Essex bluebell walks to explore
PUBLISHED: 17:37 20 April 2015 | UPDATED: 17:37 20 April 2015
One of the great pleasures of an Essex spring is wandering among the lakes of bluebells that suddenly spill out in April and May through many local woods. Here are four of the county’s best spots for a springtime stroll courtesy of Pheobe Taplin
Norsey Wood (www.norseywood.org.uk) claims to have one of the highest concentrations of bluebells in the world; it also has a fascinating history and is less than ten minutes walk from Billericay Railway Station. Head up Norsey Road and turn right, immediately after Norsey Close, onto a path beside a meadow. You can soon see banks of bluebells already to your left.
Enter the trees where the fence ends, but keep along the edge of the wood. After a little footbridge, red-topped posts with white arrows guide you round a woodland trail, passing a Bronze Age burial mound and a picnic area. The car park here, near Outwood Common Road, is an alternative starting point. Crossing the wood’s central ride, which dates back to the Iron Age, go on along the way-marked walk, past ponds and ancient coppiced hornbeams and trenches dug for practice during World War I. The wood also has Roman remains and Wat Tyler’s rebels hid here in 1381 during the Peasants’ Revolt.
While you’re in the area, don’t miss the woods around Hanningfield Reservoir (www.essexwt.org.uk/reserves/hanningfield-reservoir). A sea of spring bluebells turns the woodland floor as blue as the water. From the welcoming visitors’ centre to the lakeside Fishing Lodge is a lovely half-hour’s stroll. You can even walk the four miles there from Norsey Wood on country roads and tracks, through further flowering woods. Turn right off Goatsmoor Lane onto a bridleway, just beyond Forty Acre Plantation and simply keep going in this direction to emerge at last onto Downham Road and turn right towards the reservoir. Occasional buses run to Chelmsford from outside the Old Windmill pub.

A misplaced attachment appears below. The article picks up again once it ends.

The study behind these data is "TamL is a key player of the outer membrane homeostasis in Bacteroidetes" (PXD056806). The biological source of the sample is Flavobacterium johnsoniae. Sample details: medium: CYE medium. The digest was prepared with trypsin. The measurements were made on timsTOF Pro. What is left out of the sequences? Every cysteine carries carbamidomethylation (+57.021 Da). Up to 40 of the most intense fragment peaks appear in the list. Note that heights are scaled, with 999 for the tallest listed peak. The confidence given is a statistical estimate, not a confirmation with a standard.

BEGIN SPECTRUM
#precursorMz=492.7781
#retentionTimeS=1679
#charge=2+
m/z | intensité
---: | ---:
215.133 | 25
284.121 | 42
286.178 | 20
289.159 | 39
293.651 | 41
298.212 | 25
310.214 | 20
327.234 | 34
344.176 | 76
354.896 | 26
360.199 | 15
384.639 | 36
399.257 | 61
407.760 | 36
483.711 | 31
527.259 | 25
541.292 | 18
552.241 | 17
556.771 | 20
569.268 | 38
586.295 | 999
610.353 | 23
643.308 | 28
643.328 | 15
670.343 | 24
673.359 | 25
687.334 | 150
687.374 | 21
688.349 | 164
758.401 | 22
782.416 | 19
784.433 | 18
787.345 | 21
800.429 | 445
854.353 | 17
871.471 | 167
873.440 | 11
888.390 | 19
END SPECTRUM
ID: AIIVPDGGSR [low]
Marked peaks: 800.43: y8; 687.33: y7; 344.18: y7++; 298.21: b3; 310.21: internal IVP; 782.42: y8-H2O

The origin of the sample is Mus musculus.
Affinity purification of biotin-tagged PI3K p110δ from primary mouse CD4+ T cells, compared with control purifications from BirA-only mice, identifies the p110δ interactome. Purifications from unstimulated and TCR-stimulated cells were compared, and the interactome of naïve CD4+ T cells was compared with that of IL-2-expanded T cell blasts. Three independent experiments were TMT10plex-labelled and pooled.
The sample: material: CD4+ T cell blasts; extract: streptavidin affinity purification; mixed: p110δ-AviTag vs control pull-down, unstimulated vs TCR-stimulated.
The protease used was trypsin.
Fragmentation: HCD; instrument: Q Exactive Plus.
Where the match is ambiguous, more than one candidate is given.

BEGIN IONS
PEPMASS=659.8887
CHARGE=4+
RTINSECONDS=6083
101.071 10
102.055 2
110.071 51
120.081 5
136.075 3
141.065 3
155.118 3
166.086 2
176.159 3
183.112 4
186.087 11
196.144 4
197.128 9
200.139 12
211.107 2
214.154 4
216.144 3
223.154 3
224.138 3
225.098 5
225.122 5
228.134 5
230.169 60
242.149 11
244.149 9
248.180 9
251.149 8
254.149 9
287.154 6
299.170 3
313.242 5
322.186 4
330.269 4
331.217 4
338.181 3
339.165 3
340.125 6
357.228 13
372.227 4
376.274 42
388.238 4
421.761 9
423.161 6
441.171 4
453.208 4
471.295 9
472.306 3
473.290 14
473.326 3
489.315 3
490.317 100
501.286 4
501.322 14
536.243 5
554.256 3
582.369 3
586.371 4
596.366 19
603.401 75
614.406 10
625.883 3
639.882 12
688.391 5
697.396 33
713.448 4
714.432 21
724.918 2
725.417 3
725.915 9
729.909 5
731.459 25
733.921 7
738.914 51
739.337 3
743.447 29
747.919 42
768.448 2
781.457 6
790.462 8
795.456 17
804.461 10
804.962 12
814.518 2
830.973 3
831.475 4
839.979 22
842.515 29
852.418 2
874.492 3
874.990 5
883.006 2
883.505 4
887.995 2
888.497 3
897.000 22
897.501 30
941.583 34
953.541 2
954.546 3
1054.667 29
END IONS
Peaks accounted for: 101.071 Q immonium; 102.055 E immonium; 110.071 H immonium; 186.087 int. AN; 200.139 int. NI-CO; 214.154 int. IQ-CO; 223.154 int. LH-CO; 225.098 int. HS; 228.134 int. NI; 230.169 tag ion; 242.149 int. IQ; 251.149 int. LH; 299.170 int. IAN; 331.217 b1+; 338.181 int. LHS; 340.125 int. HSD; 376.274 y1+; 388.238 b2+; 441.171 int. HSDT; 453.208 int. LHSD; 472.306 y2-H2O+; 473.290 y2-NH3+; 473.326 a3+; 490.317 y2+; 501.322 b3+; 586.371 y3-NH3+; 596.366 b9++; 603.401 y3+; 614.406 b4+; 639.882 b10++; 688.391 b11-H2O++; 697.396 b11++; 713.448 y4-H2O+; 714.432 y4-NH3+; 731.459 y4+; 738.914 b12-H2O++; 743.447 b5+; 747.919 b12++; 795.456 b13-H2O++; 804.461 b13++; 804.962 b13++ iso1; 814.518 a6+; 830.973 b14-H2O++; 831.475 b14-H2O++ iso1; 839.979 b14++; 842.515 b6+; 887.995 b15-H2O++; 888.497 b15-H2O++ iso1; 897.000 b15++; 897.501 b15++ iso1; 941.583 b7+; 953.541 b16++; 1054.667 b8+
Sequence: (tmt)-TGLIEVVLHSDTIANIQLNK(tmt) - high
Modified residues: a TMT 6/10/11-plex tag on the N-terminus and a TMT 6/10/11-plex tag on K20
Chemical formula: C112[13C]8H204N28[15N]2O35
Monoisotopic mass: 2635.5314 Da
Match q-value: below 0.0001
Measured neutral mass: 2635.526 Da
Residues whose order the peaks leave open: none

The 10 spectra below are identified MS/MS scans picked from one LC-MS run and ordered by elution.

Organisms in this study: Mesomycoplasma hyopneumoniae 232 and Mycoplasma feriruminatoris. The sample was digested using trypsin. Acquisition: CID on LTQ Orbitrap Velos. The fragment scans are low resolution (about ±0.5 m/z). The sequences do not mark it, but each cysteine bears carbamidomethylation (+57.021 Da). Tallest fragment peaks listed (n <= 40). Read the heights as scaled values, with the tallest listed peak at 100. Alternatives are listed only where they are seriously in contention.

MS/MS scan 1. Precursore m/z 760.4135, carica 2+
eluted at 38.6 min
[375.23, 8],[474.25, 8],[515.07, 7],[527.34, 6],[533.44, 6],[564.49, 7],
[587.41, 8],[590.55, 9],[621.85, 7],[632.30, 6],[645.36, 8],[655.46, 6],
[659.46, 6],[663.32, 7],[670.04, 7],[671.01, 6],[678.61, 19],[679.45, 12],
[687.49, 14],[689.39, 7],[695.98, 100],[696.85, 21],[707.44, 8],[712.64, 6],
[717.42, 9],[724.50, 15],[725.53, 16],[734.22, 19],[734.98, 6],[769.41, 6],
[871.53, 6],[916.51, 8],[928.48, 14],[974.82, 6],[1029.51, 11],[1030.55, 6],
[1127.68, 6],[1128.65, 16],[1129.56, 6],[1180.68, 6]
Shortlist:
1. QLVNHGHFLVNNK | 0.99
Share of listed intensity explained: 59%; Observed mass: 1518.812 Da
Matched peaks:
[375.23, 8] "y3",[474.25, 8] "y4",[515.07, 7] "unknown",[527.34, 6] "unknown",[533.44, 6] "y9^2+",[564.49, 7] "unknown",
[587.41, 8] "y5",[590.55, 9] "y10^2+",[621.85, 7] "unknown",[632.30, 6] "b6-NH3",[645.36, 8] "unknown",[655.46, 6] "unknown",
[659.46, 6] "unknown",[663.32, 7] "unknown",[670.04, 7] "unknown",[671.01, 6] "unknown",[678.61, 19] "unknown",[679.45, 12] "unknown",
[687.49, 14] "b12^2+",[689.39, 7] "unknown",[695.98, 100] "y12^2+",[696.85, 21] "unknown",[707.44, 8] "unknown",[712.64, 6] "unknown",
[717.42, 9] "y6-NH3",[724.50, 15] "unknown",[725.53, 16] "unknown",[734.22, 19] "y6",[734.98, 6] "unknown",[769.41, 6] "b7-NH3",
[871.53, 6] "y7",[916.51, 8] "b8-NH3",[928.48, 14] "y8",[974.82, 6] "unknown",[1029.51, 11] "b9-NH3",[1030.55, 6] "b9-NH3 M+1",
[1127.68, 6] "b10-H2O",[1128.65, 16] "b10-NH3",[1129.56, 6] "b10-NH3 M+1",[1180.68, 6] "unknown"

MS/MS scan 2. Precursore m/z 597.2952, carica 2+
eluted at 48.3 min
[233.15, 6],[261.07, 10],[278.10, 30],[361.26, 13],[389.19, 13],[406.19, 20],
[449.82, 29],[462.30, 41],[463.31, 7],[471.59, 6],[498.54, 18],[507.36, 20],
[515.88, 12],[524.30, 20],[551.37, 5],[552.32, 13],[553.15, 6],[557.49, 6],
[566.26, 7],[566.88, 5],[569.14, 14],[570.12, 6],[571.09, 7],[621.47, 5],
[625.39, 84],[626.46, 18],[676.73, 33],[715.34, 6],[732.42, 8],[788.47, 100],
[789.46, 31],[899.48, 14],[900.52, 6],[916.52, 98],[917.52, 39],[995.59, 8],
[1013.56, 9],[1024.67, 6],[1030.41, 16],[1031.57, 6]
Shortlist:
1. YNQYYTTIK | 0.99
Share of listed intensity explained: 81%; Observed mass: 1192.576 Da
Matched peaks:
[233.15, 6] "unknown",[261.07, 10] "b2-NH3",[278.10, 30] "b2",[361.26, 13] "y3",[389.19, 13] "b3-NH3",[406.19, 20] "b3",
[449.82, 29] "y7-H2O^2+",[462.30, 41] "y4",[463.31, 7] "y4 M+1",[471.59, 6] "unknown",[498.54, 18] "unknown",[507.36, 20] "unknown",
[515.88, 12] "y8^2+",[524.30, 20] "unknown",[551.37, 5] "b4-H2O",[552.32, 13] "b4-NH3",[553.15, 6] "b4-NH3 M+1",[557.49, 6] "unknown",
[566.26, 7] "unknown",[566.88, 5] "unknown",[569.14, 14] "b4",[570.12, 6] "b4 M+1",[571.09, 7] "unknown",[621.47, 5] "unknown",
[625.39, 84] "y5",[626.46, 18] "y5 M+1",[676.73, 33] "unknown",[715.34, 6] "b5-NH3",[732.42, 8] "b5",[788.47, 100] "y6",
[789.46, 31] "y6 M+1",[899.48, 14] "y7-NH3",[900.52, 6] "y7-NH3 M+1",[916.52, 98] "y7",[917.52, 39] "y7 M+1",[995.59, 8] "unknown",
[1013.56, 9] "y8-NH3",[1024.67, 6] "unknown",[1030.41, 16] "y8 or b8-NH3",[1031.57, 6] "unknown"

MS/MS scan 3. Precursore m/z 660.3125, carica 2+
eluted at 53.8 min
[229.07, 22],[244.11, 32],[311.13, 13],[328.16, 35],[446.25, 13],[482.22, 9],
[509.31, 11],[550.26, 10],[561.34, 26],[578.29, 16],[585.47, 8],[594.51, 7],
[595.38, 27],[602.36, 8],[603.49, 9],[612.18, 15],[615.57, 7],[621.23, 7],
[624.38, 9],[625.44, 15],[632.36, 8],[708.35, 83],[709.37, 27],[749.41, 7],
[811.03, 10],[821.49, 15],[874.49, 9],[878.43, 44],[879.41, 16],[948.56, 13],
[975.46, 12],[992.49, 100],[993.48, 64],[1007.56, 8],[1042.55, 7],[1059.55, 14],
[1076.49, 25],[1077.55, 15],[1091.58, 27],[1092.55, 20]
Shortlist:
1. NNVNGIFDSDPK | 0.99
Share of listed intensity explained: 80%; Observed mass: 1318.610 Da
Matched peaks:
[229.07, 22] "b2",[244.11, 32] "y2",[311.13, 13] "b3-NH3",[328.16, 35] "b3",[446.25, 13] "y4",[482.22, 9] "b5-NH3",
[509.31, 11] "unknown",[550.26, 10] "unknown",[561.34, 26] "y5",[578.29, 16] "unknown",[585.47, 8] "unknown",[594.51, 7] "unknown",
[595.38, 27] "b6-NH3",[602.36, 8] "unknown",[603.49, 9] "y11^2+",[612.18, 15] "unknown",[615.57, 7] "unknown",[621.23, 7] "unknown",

Hillhouse Wood, near Colchester, is small but perfectly formed (www.colchesternaturalhistorysociety.org.uk/hillhouse.htm). With flowering valleys and clear steams, nightingales and woodpeckers, patches of wild garlic and – of course – bluebells, a springtime walk here is a delight. For a short, sweet walk you can start from St Mary’s Old Church just outside West Bergholt village. The church is open every day and has the royal arms of James I painted above the chancel arch.
The friends of the church serve tea and cakes to visitors for the wood’s Bluebell Weekend in April and alternative refreshments can be found in one of West Bergholt’s pubs. To walk from the village instead, a path leads from the end of Firmins Court across the fields to the old church. Then take the lane beside the church and follow it left to the wood’s main entrance.
There are many paths through Hillhouse, where getting lost in May is a pleasure. One scenic route is to fork left near the pond, through the valley, and follow any way-marked path through the woods in this direction until all ways converge to cross two little bridges and climb up to a gate in the southeast corner of the wood. Follow the path ahead along the edge of a field. Reaching a brick cottage, you can either turn left back to the old church or follow Cooks Hall Road towards West Bergholt.